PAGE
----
History Classes - Fall 2018


  • HY 290-01 Craft of History
  • TR 1:00-2:20
  • Dr. Pacino

    This course surveys how we understand and study the past.  It introduces students to a broad array of historical methods and approaches, including the tools the historian uses to analyze and interpret a given event, trend or theme.  Required of all history majors and meant to prepare them for upper-division coursework.


  • HY 310   Public History

  • FRIDAY 9:00-11:40
  • Want to work in history but not teach in the classroom? Interested in archival management, museum studies, historic archaeology, historic preservation, or oral history? If yes, then take this class!    

HY 381-01   Colonial Latin America   

TR 2:40-4:00

Dr. Pacino

This course surveys the history of colonial Latin America from the Pre-Hispanic period to the wars of independence in the nineteenth century. Particular attention will be given to issues of race, gender, and cultural change. Topics include Pre-Columbian civilizations, Spanish conquest and colonial rule, indigenous rebellions and resistance, and a comparison between Portuguese Brazil and Spanish America.


  • HY 399-01  ST: Race in American History

  • MW 2:40-4:00

  • Dr. Reidy

  • Race in U.S. History is designed to be both stimulating and surprising. This class explores the history of race in America from the time of slavery until today. We give attention to topics such as Harpers Ferry, Reconstruction, the NAACP, the Scottsboro Boys, Brown v Board of Education, the Civil Rights Act (1964), and the Black Lives Matter Movement. Prepare yourself to be challenged and enlightened as we confront the difficult questions of race in America.  


    HY 401/501-01 Daily Life in Ancient Rome  

    MW 4:20-5:40

  • Dr. Gandila

    Did you know that the Romans invented the Shopping Mall? This course will re-create the daily lives of the ancient Romans using secondary readings, ancient literature, and archaeology. We will focus on the lives of ordinary people, with an eye to their struggles, everyday practices, beliefs, values, and mentalities.


  •  HY 439/539   Recent America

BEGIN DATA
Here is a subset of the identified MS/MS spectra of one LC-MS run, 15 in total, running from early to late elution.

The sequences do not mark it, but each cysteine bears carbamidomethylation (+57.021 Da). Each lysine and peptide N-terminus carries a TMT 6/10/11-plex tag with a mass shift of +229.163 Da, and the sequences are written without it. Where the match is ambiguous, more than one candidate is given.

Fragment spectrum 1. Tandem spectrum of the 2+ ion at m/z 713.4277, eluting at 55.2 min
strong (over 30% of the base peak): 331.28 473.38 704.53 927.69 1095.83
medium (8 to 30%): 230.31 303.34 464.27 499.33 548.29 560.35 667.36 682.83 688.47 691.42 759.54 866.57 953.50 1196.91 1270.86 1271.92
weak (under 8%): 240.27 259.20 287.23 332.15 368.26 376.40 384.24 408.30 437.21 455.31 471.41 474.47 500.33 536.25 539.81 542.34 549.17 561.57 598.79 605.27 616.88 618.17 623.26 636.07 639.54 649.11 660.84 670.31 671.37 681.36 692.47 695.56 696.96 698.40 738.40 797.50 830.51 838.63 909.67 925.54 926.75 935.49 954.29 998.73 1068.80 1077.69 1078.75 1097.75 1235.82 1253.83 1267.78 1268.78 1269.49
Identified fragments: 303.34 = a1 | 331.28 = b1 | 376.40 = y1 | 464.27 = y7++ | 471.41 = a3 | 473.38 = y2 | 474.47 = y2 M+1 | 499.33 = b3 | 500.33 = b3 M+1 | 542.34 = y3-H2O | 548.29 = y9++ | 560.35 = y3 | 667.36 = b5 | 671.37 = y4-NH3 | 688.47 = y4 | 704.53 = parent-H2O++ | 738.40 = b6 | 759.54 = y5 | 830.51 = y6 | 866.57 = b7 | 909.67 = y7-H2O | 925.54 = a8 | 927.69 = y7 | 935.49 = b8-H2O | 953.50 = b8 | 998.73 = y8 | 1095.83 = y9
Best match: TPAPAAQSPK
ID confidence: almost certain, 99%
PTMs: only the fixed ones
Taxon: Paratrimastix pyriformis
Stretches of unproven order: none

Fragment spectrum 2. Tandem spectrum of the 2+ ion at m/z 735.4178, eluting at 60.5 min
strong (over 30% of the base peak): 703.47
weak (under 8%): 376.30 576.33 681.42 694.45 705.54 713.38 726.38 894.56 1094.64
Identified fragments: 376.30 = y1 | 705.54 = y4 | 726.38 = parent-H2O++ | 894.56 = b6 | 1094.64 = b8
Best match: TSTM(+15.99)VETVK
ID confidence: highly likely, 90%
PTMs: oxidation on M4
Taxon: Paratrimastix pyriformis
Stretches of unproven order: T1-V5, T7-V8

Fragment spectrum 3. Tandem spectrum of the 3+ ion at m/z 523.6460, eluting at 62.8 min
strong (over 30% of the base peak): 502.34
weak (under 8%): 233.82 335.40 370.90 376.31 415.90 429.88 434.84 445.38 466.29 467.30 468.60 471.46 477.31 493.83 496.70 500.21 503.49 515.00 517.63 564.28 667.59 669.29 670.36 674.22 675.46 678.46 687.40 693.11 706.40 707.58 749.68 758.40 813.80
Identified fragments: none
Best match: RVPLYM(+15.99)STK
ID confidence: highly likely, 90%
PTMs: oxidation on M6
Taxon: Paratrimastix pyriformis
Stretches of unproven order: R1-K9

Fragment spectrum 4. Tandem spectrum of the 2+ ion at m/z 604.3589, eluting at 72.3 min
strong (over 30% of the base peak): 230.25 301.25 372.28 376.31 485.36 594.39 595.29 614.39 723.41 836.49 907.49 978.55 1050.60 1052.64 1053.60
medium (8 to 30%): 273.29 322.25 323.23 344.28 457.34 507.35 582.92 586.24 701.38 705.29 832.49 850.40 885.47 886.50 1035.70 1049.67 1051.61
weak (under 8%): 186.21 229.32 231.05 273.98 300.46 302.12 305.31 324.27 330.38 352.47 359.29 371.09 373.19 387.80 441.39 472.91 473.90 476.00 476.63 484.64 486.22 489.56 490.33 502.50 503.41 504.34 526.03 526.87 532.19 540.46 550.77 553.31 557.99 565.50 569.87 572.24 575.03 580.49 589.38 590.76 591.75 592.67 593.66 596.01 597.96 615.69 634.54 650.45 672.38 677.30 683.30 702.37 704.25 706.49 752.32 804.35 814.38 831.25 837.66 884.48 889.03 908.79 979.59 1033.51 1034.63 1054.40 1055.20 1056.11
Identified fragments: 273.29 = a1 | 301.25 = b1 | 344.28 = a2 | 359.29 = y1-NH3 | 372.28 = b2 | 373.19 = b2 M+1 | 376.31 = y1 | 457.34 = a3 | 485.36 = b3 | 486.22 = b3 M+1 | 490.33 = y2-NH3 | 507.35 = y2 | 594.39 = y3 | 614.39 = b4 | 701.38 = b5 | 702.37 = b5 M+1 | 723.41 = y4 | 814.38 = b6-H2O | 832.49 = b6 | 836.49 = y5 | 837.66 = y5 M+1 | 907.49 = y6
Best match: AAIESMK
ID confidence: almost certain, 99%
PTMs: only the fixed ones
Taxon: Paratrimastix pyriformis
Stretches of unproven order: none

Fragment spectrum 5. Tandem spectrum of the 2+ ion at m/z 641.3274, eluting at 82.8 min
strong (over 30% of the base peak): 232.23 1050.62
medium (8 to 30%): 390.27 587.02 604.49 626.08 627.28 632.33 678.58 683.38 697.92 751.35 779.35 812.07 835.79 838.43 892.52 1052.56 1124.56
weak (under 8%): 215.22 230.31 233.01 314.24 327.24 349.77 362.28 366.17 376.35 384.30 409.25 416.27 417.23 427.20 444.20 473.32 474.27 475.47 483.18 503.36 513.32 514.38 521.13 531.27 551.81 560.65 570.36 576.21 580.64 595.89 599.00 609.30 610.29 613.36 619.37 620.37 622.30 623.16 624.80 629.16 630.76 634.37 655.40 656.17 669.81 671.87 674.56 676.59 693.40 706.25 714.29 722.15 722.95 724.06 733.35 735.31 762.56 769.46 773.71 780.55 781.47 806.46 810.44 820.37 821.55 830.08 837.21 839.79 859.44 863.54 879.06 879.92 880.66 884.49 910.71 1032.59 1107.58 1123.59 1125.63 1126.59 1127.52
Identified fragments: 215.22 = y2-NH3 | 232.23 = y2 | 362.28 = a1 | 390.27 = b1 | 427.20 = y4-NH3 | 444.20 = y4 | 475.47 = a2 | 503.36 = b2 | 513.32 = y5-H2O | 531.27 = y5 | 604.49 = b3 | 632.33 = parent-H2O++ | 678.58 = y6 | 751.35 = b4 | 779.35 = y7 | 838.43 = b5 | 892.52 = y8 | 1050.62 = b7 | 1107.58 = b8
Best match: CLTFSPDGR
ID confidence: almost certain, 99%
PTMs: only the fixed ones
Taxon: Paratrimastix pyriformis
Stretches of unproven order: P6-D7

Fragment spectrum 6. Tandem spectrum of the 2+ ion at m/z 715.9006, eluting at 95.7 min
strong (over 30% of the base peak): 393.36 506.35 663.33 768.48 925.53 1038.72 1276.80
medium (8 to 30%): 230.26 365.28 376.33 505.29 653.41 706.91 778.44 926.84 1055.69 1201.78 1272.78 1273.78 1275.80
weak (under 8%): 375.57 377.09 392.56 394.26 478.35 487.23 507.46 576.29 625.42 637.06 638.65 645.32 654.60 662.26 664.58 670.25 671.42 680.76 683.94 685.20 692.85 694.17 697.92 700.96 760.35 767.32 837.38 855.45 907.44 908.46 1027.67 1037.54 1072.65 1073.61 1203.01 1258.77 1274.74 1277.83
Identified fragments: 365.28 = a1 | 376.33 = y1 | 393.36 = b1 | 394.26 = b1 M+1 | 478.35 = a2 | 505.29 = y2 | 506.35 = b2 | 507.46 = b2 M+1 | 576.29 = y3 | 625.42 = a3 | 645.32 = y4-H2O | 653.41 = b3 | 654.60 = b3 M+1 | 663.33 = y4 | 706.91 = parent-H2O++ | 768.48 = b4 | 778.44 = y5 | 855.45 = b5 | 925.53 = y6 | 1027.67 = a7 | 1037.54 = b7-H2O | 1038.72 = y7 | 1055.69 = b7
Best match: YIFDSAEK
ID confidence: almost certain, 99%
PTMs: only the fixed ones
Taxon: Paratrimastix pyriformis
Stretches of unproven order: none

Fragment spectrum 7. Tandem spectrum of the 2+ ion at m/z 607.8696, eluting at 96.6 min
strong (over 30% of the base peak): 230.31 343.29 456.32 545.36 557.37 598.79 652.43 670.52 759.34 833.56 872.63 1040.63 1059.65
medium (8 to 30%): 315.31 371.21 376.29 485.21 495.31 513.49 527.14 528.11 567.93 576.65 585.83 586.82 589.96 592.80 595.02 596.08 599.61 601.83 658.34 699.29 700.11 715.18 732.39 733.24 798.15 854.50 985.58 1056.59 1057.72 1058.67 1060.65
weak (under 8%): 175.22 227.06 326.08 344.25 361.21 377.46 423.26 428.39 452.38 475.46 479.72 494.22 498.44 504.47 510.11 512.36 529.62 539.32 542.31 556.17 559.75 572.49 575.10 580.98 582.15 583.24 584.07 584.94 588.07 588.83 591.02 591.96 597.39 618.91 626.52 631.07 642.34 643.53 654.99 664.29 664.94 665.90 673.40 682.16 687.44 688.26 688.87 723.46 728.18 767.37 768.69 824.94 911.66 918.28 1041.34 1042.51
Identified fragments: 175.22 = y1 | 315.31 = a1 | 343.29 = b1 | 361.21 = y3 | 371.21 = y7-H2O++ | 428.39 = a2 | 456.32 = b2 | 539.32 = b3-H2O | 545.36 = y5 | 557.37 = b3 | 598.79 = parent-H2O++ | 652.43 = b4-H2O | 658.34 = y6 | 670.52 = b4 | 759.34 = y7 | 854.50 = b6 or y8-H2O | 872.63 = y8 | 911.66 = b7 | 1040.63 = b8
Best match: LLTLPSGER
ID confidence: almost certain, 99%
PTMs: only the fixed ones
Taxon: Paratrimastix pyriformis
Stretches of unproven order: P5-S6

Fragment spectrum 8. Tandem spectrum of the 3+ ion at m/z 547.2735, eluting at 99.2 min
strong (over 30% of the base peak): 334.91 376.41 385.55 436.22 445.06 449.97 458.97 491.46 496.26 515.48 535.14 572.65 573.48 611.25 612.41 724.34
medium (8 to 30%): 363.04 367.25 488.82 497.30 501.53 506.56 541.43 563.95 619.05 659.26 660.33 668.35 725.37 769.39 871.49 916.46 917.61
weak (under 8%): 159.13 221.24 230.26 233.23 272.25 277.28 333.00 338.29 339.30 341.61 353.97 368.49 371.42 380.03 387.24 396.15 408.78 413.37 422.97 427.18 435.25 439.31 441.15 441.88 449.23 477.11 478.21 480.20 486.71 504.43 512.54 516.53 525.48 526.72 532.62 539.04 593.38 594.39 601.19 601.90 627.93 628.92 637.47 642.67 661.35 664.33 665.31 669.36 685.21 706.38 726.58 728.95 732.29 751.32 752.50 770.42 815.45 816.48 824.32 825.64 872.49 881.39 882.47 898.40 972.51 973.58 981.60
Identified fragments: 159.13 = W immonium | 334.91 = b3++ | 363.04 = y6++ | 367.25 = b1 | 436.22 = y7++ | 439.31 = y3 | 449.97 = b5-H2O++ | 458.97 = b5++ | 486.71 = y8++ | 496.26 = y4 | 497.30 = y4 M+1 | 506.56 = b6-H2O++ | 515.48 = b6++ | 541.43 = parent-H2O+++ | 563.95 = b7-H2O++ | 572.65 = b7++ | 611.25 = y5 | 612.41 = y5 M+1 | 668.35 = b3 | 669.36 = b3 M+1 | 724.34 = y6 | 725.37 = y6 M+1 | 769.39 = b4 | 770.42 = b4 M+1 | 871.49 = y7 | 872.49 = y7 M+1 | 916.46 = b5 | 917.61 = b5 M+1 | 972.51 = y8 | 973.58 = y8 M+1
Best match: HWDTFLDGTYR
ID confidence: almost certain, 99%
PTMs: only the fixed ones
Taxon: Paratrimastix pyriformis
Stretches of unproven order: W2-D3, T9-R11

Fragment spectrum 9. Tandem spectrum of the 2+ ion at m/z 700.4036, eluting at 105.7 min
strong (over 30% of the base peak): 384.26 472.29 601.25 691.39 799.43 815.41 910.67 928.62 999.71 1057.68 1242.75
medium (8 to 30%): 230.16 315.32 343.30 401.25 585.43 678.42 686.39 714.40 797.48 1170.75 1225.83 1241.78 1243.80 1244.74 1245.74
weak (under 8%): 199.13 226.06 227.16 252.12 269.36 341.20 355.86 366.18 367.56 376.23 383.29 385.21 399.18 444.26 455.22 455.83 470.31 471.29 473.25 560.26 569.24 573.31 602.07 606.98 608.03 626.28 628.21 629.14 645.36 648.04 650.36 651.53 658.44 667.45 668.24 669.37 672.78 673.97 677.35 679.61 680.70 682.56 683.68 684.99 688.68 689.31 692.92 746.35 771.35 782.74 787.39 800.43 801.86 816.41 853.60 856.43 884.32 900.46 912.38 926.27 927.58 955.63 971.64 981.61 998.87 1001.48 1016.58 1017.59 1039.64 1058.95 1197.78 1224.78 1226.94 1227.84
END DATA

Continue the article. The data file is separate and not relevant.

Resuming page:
• TR 4:20-5:40

  • Dr. Waring

    In this discussion seminar, we will explore the changing relationships of politics, culture, and society in the United States since the end of the Second World War.  Key topics include the Cold War, consumption and work, immigration and race, cities and sub-urbanization, countercultures and rights movements, liberalism and conservatism, globalization and its discontents.


  • HY 475/575  Sectarianism in the Islamic World

  • MW  1:00-2:20

    Dr. Baun

  • This course focuses on “sectarianism,” or the politics and culture of identity in the Islamic world. It explores the historical foundations of sectarianism from the early 7th century to the present, both within the Islamic world and across the globe. Topics of exploration include Muslim-Christian and Sunni-Shi‘a relations, from the age of the early Islamic caliphates to the 17th century Ottoman and Safavid Empires, and the connections between sectarianism, nationalism, secularism and modernity in the Middle East since the late 19th century.


    HY 490/590 - History Senior Seminar

  • MW 11:20-12:40
  • Dr. Waring
  • Research primary sources and write a scholarly essay! For history majors, this is the required capstone research seminar. For graduate students, it is an opportunity to enhance research skills in a structured class.

  • HY 605  Recent Interpretations of Modern History

  • WEDNESDAY  5:45-8:40
  • Dr. Johnson
  • This class is an intensive reading and discussion seminar designed for beginning graduate students.  The course introduces students to recent trends in historiography and historical theory and prepares students for the history MA program at UAH. Required for Graduate Students.  Fall only. 


  • HY 618-01 Studies in Early American History  

  • MONDAY   5:45-8:35

  • Dr. Sears

    Delve into the New World colonies and how the diverse peoples interacted during the colonial period. We will consider social, religious, political, and economic developments in the colonies, including issues of gender, the frontier, Native American actions, Native and Anglo relations, and connections to British imperial state.  We'll visit Salem in Karlsen's Devil in the Shape of a Woman, Virginia in Brown's Good Wives, Nasty Wenches and Anxious Patriarchs, colonial military service in Anderson's A People's Army, and  Indian lives in Piker's The Four Deaths of Acorn Whistler.